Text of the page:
(If you want to learn more about diversions, see our article in the June 9 issue of The Community Voice, the electronic version of that issue is available online at www.communityvoiceks.com.)

While diversion programs are nice, they do require a certain level of the “accountability” Judge Jones refers to. You have to pay the fees according to a schedule, you’re often assigned to complete a related program, and/or complete a certain number of community service hours. If you fail to follow the terms of your diversion, the agreement will be terminated.

“Know that you have done everything you’re supposed to do,” said Jones about the typical six to 12 month diversion program. “If you didn’t, you (your diversion agreement) will be terminated and a warrant will be issued for your arrest.”

Set for trial

If you don’t believe you’re guilty, have circumstances that you believe impact your level of guilt, hope you can get a lower fee and/or penalty if you go before a judge, or if you just want to stall for time, consider requesting a trial. There are additional court costs associated with a trial, but paying the benefits may be far more than the cost. The City of Wichita charges are just a $10 docketing fee and $25 trial cost for a trial before a judge.

While judges and prosecutors may frown on setting trials as a delay tactic, the sheer volume of cases versus the number of prosecutors and judges, helps drag out the trial process. It may be three-weeks before your first court date. Further delays may be possible, if you show up and have a plausible reason for needing a continuance. In Wichita, the fee per continuance is $10.

Trial No Shows

If you request a trial, SHOW UP! Failure to appear for a trial is a much greater violation than just failing to pay a ticket. Failure to show for a trial – even one you requested – will result in the issuance of a bench warrant. If you can’t make your scheduled court date, there are options, as long as you take them before – not after – your scheduled court date.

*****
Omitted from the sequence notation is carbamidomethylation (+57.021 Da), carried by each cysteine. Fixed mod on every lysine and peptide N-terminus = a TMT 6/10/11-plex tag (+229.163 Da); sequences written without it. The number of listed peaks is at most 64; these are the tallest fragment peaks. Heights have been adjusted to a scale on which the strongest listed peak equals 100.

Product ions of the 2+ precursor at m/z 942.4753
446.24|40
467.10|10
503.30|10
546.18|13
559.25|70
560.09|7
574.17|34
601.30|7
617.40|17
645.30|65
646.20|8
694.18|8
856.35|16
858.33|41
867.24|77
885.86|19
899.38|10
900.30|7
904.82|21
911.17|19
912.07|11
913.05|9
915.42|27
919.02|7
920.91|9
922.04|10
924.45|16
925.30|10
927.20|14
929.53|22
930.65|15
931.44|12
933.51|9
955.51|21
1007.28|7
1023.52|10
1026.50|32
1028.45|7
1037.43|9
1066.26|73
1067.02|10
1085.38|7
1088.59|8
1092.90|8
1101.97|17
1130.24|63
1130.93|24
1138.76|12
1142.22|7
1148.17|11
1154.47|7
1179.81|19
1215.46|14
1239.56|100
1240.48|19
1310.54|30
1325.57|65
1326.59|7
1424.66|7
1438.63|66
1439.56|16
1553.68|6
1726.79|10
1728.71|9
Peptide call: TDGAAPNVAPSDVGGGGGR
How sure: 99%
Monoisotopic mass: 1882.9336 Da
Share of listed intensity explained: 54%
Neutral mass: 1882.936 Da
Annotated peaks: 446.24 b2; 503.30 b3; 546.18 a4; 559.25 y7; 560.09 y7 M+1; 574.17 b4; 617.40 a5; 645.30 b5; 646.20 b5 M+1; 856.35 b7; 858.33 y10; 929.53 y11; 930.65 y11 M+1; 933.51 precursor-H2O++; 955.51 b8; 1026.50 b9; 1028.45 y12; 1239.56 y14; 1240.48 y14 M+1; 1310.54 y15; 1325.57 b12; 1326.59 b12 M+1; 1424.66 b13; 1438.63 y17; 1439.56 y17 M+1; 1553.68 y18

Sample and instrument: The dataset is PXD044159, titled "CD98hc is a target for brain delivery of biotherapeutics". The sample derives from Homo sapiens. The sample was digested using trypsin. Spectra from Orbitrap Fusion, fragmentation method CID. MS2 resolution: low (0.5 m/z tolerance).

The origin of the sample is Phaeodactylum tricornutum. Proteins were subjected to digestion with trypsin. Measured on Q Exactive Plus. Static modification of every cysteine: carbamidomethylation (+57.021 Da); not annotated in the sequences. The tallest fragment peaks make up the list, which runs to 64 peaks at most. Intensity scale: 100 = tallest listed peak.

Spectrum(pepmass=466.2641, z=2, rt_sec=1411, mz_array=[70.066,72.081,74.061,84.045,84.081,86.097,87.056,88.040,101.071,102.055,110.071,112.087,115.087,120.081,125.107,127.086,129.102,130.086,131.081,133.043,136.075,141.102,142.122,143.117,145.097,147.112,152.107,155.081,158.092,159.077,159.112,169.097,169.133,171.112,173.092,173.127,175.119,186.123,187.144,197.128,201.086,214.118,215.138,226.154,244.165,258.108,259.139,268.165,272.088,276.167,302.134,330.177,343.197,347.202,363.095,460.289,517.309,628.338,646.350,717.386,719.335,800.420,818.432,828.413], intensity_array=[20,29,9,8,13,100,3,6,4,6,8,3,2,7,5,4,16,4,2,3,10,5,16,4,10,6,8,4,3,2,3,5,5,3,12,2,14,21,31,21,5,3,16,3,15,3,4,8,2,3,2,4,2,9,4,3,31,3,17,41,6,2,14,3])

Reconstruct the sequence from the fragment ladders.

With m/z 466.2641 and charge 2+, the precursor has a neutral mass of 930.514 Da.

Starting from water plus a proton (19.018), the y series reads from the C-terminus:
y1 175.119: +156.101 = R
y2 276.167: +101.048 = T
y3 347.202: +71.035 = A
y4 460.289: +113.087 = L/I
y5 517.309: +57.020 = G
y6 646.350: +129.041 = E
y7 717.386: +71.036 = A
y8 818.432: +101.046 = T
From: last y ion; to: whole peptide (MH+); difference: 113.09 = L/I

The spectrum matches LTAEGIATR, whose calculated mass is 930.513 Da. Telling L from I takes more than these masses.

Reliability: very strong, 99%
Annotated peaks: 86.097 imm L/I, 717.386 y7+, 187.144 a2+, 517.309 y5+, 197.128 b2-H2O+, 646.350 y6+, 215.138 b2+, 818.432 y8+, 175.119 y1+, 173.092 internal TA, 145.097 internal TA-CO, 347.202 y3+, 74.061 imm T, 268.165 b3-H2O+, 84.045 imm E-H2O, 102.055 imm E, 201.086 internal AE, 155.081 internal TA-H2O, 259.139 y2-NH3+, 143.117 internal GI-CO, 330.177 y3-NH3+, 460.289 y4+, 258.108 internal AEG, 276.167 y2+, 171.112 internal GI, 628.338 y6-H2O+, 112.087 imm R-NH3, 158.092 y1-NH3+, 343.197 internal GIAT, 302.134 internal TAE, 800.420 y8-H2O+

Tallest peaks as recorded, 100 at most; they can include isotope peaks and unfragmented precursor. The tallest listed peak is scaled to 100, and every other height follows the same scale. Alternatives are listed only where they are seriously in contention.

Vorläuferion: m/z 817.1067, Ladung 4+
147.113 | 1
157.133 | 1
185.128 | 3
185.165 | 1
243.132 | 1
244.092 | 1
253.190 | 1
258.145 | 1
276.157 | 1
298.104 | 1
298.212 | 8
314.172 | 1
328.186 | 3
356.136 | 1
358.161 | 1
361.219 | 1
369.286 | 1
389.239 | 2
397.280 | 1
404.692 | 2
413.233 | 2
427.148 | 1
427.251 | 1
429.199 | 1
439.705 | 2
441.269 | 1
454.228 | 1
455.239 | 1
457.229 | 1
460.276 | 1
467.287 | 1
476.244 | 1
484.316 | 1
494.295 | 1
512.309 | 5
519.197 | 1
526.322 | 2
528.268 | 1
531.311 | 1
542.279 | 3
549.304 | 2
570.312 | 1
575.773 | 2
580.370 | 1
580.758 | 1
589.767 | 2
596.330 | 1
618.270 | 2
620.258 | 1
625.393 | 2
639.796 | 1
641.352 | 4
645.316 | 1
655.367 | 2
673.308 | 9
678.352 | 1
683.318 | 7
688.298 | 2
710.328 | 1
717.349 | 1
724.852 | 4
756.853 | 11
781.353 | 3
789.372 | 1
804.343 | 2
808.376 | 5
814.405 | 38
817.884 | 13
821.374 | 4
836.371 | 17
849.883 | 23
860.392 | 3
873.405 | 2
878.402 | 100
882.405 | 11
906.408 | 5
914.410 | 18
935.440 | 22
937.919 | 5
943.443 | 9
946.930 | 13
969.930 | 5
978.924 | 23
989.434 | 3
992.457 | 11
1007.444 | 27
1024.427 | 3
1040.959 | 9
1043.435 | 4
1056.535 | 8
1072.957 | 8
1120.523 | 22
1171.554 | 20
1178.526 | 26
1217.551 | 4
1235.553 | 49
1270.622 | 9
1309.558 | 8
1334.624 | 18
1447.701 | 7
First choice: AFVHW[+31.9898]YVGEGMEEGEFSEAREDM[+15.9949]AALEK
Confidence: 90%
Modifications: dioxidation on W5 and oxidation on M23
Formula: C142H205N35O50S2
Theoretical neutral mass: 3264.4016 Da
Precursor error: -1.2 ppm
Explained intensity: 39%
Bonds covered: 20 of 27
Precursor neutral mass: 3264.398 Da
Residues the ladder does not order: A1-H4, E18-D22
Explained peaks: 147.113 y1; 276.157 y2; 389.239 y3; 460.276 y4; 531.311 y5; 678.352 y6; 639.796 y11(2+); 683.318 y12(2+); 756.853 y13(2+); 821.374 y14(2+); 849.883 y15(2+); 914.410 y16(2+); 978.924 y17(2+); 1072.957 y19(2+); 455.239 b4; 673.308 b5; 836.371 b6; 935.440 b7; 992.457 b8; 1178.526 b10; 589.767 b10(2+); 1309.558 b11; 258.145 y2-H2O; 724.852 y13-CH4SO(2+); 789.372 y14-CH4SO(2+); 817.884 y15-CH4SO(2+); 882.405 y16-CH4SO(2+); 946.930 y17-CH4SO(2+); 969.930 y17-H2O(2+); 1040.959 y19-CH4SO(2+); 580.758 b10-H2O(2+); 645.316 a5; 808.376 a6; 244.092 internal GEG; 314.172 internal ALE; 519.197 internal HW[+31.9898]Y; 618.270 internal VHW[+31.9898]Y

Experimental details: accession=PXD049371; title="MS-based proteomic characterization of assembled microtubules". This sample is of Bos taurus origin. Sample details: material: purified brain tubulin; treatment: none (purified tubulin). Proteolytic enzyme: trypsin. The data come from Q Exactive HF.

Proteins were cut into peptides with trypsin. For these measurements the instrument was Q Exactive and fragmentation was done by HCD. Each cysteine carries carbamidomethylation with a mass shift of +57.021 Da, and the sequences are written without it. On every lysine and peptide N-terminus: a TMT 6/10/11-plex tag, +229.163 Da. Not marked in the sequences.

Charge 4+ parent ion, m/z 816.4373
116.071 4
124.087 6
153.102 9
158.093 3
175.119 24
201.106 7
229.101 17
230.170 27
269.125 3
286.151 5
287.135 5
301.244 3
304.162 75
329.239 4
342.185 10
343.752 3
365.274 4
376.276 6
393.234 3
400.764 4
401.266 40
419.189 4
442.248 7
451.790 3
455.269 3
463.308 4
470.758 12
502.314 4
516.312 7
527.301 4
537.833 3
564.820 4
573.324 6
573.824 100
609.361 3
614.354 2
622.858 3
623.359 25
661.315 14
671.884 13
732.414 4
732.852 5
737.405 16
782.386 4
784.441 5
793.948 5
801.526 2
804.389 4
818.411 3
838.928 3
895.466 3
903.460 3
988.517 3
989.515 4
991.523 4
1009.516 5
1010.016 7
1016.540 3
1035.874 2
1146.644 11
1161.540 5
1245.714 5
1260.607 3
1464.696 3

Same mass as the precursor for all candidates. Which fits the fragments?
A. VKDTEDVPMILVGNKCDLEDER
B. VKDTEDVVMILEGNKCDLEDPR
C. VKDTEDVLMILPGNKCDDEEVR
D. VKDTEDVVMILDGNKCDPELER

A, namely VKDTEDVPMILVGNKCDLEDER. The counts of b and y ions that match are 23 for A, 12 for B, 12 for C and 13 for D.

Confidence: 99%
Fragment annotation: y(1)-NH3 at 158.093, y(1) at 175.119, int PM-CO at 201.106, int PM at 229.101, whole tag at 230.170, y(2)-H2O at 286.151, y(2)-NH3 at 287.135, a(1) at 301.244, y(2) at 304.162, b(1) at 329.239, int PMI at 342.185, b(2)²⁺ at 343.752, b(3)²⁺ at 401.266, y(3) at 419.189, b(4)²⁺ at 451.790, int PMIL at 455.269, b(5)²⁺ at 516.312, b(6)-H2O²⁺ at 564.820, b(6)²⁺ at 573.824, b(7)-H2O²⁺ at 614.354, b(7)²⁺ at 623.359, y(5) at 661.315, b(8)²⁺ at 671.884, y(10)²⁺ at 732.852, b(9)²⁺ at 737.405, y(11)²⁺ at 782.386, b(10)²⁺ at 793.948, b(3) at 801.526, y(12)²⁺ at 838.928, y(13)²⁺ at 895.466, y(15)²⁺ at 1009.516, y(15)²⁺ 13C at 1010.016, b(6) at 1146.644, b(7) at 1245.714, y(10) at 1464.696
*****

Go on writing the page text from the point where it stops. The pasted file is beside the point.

In Wichita, you’re not allowed to call-in and request a continuance. However, if you have an attorney, your attorney can call in and request a change in your court date.

“We had so many problems with people calling in saying they’re someone,” said Judge Jones. “It was just a big mess.”

If you don’t have an attorney and need to set a new court date, the City of Wichita has a daily walk-in docket, every weekday morning at 7 a.m., except the first Friday of the month and holidays.

“Just be there at 7 a.m. and say I need to see a judge today,” Judge Jones said.

Court administrators pull the citations, set the docket, and court begins at 8:30 a.m. Individuals can sign in and leave, as long as they’re back at 8:30 a.m.

Dismissals

Dismissals are standard, and in some cases required by law. So make sure your take advantage of this process, rather than ignoring the opportunity and letting an issue escalate to a fee or, worse yet, a warrant. In a traffic stop, if you don’t have your license or proof of insurance with you, if you turn in proof you had the missing items in good standing, the citation will be dismissed. The same goes for defective repairs on a vehicle. For vehicle violations such as, broken tail lights, head lamps, mufflers, mirrors and windshield violations, if you get them repaired, and turn in proof of the repair, the citation is dismissed. Failure to make the repairs and/or turn in verification results in a $96.50 fine in Wichita.

Just another indication that responsibility pays off big when it comes to courts. Show up, meet deadlines and do as requested and municipal court doesn’t hurt much. Ignore it and you’ll pay BIG!